Tool makers such as Aixtron and Veeco, which both make the MOCVD reactors that are critical to LED production, are seeing a new wave of growth.
"We are increasing our 2010 estimate for MOCVD tool shipments at Veeco from 210 tools to 221. Our estimates for 2011 go from 233 tools to 241," Daniel Amir, an analyst at Lazard Capital Markets, said in a recently released report. "We believe Veeco's order momentum is increasing in China ([from]10 players, mainly Sanan and Rainbow), Korea (Samsung and LG Innotek), Taiwan (AUO, Huga, Arima) and North America (Lumileds and Osram)."
The firm raised its estimates for Veeco's first quarter "to revenue of $166 million and EPS [earnings per share] of $0.48 from $164 million and $0.46 previously," Amir said.
One of the big drivers is LED TVs. "The LED TV rollout is beginning for many TV vendors that are entering the market. There has been a bevy of announcements relating to TV launches in time for the World Cup in June," said Amir.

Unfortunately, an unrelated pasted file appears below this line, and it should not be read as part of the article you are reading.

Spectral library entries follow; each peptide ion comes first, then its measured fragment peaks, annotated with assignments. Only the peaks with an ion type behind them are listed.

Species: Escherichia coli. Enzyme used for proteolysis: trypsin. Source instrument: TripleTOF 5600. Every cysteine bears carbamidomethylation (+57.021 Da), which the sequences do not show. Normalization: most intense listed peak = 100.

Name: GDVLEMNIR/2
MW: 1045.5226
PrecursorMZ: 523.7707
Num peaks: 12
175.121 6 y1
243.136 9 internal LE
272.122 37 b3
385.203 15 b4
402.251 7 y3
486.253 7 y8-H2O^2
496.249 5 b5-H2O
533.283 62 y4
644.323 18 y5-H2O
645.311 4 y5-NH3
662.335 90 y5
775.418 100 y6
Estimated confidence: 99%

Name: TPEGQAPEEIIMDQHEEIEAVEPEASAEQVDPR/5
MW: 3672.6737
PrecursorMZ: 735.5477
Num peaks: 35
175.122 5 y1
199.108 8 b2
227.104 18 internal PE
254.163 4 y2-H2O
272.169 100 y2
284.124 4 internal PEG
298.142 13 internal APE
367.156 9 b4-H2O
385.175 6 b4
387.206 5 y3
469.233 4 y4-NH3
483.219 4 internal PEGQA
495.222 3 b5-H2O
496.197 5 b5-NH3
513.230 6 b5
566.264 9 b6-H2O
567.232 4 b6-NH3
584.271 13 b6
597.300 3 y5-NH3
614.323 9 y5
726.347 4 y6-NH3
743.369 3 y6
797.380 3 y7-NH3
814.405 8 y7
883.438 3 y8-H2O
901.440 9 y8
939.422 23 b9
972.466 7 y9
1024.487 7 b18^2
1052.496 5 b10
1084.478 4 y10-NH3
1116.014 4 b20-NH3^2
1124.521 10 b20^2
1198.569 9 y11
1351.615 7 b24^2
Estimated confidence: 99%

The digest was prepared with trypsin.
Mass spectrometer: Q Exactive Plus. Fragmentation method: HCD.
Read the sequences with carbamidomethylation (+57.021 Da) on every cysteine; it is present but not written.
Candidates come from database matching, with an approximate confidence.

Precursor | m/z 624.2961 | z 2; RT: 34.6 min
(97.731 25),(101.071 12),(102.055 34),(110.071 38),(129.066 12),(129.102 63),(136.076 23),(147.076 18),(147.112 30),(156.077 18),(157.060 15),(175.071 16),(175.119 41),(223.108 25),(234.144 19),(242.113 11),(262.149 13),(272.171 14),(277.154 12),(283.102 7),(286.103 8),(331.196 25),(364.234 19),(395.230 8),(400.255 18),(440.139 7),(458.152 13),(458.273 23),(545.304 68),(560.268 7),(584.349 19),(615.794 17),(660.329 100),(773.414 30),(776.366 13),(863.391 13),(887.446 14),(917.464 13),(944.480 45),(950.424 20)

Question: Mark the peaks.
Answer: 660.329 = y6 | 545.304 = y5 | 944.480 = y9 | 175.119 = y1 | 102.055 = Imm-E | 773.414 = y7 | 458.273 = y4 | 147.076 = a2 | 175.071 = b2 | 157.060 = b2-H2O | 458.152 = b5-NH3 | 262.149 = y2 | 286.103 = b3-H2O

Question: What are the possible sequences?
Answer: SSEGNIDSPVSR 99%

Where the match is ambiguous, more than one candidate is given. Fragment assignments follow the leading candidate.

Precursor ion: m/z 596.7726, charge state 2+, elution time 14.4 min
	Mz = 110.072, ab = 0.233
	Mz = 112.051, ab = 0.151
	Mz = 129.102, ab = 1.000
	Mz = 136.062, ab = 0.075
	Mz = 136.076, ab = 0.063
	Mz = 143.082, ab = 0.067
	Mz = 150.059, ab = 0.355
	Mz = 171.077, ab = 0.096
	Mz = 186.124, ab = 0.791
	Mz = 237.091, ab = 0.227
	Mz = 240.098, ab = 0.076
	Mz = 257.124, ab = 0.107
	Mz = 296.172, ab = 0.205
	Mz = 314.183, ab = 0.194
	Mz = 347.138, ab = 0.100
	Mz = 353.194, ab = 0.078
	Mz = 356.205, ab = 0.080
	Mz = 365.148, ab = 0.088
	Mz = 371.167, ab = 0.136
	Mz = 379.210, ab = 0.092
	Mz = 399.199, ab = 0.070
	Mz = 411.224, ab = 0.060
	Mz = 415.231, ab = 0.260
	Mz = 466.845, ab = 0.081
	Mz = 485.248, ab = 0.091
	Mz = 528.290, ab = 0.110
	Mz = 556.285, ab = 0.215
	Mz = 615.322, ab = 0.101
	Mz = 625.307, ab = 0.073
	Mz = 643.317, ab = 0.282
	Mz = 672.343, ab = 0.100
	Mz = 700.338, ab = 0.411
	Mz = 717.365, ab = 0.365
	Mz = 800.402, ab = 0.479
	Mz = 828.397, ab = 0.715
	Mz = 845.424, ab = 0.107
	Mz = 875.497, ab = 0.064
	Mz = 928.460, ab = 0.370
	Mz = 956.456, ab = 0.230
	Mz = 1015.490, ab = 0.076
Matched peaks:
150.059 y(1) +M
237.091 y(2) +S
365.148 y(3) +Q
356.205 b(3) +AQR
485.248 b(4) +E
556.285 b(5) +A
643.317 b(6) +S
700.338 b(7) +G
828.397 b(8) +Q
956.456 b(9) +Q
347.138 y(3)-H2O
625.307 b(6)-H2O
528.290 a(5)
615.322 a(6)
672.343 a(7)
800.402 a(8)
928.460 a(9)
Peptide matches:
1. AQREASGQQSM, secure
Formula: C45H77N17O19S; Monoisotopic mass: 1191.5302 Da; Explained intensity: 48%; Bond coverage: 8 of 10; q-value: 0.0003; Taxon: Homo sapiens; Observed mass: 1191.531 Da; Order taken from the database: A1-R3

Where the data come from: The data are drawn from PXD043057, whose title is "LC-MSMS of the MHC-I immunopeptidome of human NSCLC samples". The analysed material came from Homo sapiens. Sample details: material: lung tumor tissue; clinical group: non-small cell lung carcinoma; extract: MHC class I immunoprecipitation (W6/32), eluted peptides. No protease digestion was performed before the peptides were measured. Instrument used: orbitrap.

"B&O [Bang & Olufsen] and AOC [Admiral Overseas Corp.] announced their LED TV lineups. We believe that announcements out of these and other fringe TV brands exemplify the expanding reach of LED in LCD TVs," he said.
Amir said Lazar believes "the only gating factor to LED penetration in LCD TVs is supply, which has been constrained and will continue to be so until new capacity reaches full production—a process that can take six months or more from the time of a tool delivery."